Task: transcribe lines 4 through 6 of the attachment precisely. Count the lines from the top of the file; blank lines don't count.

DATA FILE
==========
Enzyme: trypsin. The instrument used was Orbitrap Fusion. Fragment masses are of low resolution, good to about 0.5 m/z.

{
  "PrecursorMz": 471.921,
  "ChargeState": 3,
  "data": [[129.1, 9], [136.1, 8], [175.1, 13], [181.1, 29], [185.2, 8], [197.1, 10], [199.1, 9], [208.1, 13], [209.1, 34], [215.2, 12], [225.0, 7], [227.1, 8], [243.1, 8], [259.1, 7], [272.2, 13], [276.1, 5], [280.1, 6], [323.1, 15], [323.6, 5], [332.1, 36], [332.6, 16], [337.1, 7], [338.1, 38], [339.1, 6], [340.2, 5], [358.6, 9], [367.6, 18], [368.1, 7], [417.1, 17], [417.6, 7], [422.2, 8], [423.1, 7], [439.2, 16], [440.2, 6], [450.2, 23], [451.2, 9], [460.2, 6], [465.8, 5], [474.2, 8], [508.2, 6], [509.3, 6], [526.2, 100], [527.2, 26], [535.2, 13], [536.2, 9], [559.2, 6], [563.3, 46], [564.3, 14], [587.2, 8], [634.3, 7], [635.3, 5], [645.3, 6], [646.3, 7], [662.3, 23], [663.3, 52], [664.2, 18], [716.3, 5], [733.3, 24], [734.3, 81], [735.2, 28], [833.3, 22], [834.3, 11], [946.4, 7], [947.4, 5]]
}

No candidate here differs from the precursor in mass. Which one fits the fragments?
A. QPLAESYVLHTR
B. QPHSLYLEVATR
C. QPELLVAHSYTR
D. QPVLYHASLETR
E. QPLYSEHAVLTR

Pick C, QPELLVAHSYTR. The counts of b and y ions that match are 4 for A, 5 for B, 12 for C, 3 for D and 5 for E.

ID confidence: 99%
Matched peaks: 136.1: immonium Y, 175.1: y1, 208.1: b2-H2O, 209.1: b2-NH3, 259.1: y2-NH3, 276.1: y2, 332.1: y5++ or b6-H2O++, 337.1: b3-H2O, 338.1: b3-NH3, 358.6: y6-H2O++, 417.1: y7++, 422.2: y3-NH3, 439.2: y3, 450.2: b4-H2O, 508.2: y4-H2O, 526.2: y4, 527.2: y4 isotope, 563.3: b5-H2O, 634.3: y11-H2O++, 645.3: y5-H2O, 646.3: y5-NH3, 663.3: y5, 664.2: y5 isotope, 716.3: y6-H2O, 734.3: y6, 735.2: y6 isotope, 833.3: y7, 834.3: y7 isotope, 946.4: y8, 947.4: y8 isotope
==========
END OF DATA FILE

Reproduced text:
  "ChargeState": 3,
  "data": [[129.1, 9], [136.1, 8], [175.1, 13], [181.1, 29], [185.2, 8], [197.1, 10], [199.1, 9], [208.1, 13], [209.1, 34], [215.2, 12], [225.0, 7], [227.1, 8], [243.1, 8], [259.1, 7], [272.2, 13], [276.1, 5], [280.1, 6], [323.1, 15], [323.6, 5], [332.1, 36], [332.6, 16], [337.1, 7], [338.1, 38], [339.1, 6], [340.2, 5], [358.6, 9], [367.6, 18], [368.1, 7], [417.1, 17], [417.6, 7], [422.2, 8], [423.1, 7], [439.2, 16], [440.2, 6], [450.2, 23], [451.2, 9], [460.2, 6], [465.8, 5], [474.2, 8], [508.2, 6], [509.3, 6], [526.2, 100], [527.2, 26], [535.2, 13], [536.2, 9], [559.2, 6], [563.3, 46], [564.3, 14], [587.2, 8], [634.3, 7], [635.3, 5], [645.3, 6], [646.3, 7], [662.3, 23], [663.3, 52], [664.2, 18], [716.3, 5], [733.3, 24], [734.3, 81], [735.2, 28], [833.3, 22], [834.3, 11], [946.4, 7], [947.4, 5]]
}